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What Can Still Be Won

The first time Rafael Nadal won the French Open, he didn’t know how to serve, or volley, or really even hit a standard backhand. But watching that tape now, you could see what was coming. The way he moved with the slippery red clay instead of fighting it, the way he used that movement to stretch the court into exotic shapes before putting his whip of a forehand to work within that new landscape—it was all there, waiting. If you can muddle your way through a demolition of Roger Federer, he did, in 2005. That was one. And then the next year his serve was a little stronger, his backhand more of a weapon, his offensive game more developed. And then he won the French Open nine more times.

It’s tough to know what else to say at this stage, and that’s the problem. What superlatives are left? Let’s get the boring stuff out of the way: Rafael Nadal is the greatest clay-court tennis player ever. He’s the greatest player on any single surface, ever. The level of tennis he reached at Roland Garros in the late 2000s is the best we’ve ever seen the sport played. And so on and so on, ever upon ever. He is such a certainty at this point that people barely have the heart to preview the men’s draw of this tournament anymore; if he’s healthy he’s unbeatable here, and that, supposedly, is boring.

But here we are in 2018, and Rafael Nadal is the top seed and defending champion at the French Open once again. Federer isn’t playing, Djokovic looks diminished, Sverev looks—this is pointless, discussing the rest of the field. Nadal is playing against only himself. It all begs asking what he’s getting out of this. In this Golden Era of tennis that lends itself so willingly to history and grandiose narrative, why does the story of Rafael Nadal in Paris suddenly seem to lack stakes?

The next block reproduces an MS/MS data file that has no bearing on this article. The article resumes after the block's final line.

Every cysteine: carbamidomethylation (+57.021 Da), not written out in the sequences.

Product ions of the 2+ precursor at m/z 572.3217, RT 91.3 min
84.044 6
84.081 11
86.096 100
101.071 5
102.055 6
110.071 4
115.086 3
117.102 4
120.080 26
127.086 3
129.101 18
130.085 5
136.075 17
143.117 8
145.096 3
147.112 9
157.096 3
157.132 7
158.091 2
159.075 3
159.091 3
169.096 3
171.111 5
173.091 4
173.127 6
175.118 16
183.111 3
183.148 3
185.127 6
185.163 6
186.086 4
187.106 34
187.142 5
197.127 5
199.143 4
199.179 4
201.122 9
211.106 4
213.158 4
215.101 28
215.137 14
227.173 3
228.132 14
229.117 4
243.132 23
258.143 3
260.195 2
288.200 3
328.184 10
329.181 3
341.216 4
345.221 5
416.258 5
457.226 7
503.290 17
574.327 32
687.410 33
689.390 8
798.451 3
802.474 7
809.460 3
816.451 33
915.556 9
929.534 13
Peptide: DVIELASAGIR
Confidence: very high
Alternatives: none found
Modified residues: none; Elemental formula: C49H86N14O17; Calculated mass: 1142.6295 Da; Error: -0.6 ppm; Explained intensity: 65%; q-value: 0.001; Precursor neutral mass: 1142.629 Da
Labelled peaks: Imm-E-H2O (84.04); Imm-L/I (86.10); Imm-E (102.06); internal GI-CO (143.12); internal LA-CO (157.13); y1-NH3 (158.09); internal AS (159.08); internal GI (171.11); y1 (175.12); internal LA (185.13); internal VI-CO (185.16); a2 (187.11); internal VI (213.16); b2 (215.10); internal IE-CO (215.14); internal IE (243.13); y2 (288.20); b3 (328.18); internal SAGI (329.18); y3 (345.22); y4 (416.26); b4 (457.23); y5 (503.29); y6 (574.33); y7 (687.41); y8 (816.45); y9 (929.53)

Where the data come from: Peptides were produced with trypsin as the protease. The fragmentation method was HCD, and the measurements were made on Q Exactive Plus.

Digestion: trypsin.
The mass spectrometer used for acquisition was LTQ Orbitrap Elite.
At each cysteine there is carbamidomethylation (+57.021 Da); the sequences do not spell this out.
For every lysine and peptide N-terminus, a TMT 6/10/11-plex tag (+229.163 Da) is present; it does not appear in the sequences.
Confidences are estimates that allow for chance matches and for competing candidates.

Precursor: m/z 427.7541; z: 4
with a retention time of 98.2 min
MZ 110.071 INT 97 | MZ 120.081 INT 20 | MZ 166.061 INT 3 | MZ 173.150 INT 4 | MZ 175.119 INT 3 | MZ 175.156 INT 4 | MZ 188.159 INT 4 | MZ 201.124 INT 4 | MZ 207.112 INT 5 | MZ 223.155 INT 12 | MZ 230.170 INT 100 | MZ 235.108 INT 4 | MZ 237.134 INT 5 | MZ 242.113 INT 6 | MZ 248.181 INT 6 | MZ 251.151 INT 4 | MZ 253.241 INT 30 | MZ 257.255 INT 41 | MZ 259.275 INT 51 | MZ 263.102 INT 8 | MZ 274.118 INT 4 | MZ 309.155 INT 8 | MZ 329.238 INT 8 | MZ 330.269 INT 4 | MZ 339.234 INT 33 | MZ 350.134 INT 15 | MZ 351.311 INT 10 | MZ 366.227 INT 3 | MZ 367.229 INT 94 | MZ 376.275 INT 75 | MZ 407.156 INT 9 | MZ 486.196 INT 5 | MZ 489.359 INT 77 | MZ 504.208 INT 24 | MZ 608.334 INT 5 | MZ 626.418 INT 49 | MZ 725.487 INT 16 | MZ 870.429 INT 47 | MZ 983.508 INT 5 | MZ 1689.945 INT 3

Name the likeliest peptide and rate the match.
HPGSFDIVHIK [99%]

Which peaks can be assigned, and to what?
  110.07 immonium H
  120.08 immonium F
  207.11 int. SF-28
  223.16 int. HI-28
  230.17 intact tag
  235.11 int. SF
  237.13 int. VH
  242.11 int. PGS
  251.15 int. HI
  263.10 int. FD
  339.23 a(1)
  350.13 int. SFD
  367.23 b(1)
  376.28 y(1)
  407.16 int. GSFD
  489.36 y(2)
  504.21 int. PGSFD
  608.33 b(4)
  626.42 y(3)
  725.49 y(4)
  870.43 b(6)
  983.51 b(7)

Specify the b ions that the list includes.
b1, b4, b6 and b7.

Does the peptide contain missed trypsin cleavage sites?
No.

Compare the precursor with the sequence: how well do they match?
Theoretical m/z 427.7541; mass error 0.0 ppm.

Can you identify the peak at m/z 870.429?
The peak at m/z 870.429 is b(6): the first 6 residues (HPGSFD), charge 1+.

One of the reasons it feels like we’re floating through an epilogue is that few people thought Nadal would still be playing right now. He was the crackling flare to Federer’s slow burn; the energy and sheer violence Nadal employs has always felt unsustainable, especially on less forgiving surfaces, and that was supposed to mean he would lose Legacy Points based on some notion of longevity. His knees and shins should be shot from the way he slides like he’s on clay even when he’s on concrete. A decade of hitting forehands with that much torque should have turned his shoulder into hamburger. And at certain points he has been injured, and he’s taken time away from the game, but perhaps the most remarkable thing about Rafael Nadal is that even though he refuses to pace himself—he’s got one gear—he refuses to burn out.

If Rafa has found a way to keep playing the only way he knows how, maybe these aren’t the twilight years we thought they were. The prospect of winning an eleventh Roland Garros title really might matter to him, on a level beyond his typically canned answers about being a competitor. The question, then, is why.